Sage, as defined by Merrium-Webster.com means “wise through reflection and experience; proceeding from or characterized by wisdom, prudence, and good judgment.” In my opinion drinking sage tea shows good judgment.
A little less than a year ago I wrote about how sage tea (salvia officinalis) was successful in getting rid of my hot flashes. When the hot flashes went away, I stopped drinking the tea. Here it is a year later and the flashes returned and so did my habit of drinking sage tea. The only difference this time around is I won’t give up the habit of drinking my daily cup of sage tea.
Upon further research I’ve found too many benefits to drinking sage tea. As a matter of fact, everyone in my household now drinks a cup a day. Listed below are some of sage’s benefits:
Benefits of sage (tea/essential oil/culinary herb):
- Can be smoked to treat asthma
- Can be used in netti pot to reduce mucus
- Carminative (reduces flatulence)
- Cold relief
- Darkens gray hair when applied topically
- Essential oil helps to prevent cancer
- Essential oil inhibits HIV-1 infection
- Has anti-protease and anti-metastatic qualities
- Improves digestion
- Improves memory and treats cognitive diseases and improves attention
- Inhale tea vapors to reduce phlegm and catarrh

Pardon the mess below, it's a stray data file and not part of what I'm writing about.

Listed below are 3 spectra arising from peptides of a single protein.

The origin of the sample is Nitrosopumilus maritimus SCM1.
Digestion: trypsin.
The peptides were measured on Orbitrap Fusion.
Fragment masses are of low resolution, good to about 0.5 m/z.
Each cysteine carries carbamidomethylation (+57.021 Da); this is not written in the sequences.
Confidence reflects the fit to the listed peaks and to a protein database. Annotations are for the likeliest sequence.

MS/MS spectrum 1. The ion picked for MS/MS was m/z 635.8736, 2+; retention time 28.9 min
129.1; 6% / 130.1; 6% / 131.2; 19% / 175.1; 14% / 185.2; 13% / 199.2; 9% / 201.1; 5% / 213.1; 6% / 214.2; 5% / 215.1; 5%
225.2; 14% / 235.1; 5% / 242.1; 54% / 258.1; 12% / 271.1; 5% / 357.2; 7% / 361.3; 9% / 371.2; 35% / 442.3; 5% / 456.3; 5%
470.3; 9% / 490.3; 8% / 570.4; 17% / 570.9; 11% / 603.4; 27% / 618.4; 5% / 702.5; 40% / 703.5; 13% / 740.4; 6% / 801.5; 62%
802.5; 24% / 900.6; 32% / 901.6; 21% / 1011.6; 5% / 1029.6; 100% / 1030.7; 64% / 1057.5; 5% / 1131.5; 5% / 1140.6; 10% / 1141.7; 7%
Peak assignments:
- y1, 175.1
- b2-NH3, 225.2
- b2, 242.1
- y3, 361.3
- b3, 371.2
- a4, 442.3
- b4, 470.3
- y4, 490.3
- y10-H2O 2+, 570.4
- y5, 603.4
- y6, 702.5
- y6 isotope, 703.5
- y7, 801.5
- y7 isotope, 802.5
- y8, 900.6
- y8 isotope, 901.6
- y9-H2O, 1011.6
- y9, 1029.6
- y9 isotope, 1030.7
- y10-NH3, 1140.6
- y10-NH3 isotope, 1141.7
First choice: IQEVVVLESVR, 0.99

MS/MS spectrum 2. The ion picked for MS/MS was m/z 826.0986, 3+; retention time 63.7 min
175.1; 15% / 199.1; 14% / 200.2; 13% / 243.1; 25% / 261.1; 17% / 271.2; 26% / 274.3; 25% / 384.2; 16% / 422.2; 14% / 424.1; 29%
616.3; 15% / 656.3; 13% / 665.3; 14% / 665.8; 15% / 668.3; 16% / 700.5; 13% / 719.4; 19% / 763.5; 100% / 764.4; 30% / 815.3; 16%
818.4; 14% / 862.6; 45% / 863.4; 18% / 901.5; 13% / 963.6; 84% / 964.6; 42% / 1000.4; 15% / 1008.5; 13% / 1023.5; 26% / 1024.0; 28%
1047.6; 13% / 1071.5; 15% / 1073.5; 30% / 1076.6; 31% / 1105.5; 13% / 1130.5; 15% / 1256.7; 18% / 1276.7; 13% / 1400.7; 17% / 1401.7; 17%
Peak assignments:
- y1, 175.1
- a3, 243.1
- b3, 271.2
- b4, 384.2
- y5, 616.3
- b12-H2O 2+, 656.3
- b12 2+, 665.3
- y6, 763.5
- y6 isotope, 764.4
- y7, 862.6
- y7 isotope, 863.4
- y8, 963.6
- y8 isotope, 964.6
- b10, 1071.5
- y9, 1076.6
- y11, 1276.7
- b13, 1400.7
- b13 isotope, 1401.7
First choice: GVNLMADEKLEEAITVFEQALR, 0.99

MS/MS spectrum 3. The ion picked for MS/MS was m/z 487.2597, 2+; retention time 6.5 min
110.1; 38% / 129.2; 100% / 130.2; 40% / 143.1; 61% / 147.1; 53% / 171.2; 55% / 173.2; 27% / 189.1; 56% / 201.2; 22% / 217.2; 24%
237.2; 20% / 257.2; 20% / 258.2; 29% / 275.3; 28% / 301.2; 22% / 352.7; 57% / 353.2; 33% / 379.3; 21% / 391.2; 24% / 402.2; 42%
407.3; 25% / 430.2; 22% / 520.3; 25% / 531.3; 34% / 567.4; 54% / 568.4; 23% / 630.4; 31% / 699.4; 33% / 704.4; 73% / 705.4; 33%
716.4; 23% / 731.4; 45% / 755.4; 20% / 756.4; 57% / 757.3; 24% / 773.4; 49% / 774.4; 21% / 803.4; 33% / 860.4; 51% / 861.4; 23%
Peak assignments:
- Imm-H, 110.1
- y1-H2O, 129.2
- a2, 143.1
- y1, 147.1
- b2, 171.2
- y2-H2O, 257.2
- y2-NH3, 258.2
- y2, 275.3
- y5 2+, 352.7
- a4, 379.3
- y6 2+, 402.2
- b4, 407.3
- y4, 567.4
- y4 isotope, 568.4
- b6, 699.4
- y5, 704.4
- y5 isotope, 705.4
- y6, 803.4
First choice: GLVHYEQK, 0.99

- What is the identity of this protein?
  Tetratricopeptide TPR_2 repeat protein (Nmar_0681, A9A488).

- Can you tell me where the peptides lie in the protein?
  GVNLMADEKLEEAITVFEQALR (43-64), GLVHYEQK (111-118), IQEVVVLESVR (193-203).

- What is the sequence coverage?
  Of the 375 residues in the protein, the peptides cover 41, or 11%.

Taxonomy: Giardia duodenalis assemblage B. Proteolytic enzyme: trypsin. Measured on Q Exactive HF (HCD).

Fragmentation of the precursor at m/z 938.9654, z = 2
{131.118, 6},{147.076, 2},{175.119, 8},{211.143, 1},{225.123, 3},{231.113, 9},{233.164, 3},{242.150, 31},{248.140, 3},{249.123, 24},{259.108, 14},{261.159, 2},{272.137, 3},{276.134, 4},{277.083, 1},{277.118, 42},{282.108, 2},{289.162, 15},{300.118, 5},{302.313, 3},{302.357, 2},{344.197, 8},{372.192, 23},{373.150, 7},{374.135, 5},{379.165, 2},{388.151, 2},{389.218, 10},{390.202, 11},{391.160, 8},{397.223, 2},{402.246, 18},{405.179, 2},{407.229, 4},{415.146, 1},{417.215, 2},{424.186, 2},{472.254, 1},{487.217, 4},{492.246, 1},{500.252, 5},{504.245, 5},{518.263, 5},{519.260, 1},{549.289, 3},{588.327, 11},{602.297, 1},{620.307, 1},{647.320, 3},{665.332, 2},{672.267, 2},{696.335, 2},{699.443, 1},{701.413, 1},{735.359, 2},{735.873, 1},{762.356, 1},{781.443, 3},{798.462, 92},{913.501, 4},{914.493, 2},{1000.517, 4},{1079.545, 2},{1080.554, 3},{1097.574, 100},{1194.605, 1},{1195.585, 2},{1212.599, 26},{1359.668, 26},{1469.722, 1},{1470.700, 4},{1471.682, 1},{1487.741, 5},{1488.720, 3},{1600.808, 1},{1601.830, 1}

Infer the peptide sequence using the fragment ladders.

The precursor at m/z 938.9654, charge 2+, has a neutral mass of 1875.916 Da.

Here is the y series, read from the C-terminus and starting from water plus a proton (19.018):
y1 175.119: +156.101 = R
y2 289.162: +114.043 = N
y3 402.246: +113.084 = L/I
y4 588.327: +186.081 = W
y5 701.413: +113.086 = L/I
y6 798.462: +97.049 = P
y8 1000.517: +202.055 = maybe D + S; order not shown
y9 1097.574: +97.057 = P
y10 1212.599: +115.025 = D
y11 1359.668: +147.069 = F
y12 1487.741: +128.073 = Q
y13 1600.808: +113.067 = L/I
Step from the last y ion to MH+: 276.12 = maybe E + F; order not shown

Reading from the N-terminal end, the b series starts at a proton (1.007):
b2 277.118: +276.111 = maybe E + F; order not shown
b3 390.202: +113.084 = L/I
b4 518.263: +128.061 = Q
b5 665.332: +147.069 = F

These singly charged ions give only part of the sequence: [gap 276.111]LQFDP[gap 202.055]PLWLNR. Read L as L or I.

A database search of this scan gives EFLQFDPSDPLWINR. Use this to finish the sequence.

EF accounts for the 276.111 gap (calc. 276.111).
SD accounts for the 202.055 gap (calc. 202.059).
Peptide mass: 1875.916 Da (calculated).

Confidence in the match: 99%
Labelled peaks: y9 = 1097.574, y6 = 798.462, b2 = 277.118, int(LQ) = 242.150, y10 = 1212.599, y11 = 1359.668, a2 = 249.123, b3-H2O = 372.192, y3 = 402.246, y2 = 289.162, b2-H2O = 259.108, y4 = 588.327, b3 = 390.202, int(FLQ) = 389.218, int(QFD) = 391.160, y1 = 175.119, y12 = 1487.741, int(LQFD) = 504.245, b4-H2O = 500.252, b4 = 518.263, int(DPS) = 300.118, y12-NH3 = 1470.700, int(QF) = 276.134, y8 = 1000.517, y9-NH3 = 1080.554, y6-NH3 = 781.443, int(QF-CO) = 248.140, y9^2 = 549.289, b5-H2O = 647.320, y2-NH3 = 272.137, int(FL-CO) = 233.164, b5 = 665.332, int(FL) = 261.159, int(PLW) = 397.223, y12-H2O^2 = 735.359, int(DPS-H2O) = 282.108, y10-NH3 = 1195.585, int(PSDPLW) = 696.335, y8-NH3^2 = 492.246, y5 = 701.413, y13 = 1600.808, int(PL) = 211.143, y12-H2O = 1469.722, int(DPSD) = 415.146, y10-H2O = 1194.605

- Lowers blood sugar
- May improve liver function (at least it does in rats)
- Mood enhancer
- Pain reduction
- Reduces excessive sweating
- Reduces itching from insect bites
- Reduces LDL Cholesterol (Antihyperlipidemic)
- Reduces menopausal symptoms
- Regulates irregular periods
- Soothes sore throat (gargle)
- Treats acne (applied topically)
- Treats mild to moderate Alzheimer’s
- Sage may increase blood pressure in people with high blood pressure. It does not cause high blood pressure in people who are healthy and do not suffer from high blood pressure.
- Do not take if breastfeeding because sage reduces milk production. Nursing mothers use it to stop milk production during the weaning process.
If you’re not nursing or have high blood pressure, I’d suggest you trot on over to your health store and get a supply of sage. Organic loose sage is more economical than the pre-packaged tea bags. Along with the loose sage leaves, pick up a tea press and start brewing your daily cup of health.
A tip from experience: Sage leaves like to steep quickly. No need to steep for more than 4 or 5 minutes. Don’t let sage’s light tea color fool you. It may be light in color, but it’s heavy in health properties.
Final note: Sage, along with many other herbs, contains thujone. As such, I don’t recommend drinking 20 cups of sage tea each day. A cup or two a day works wonders. Remember that nature, unlike the synthetic drug culture, takes its time. A little each day is all that’s required.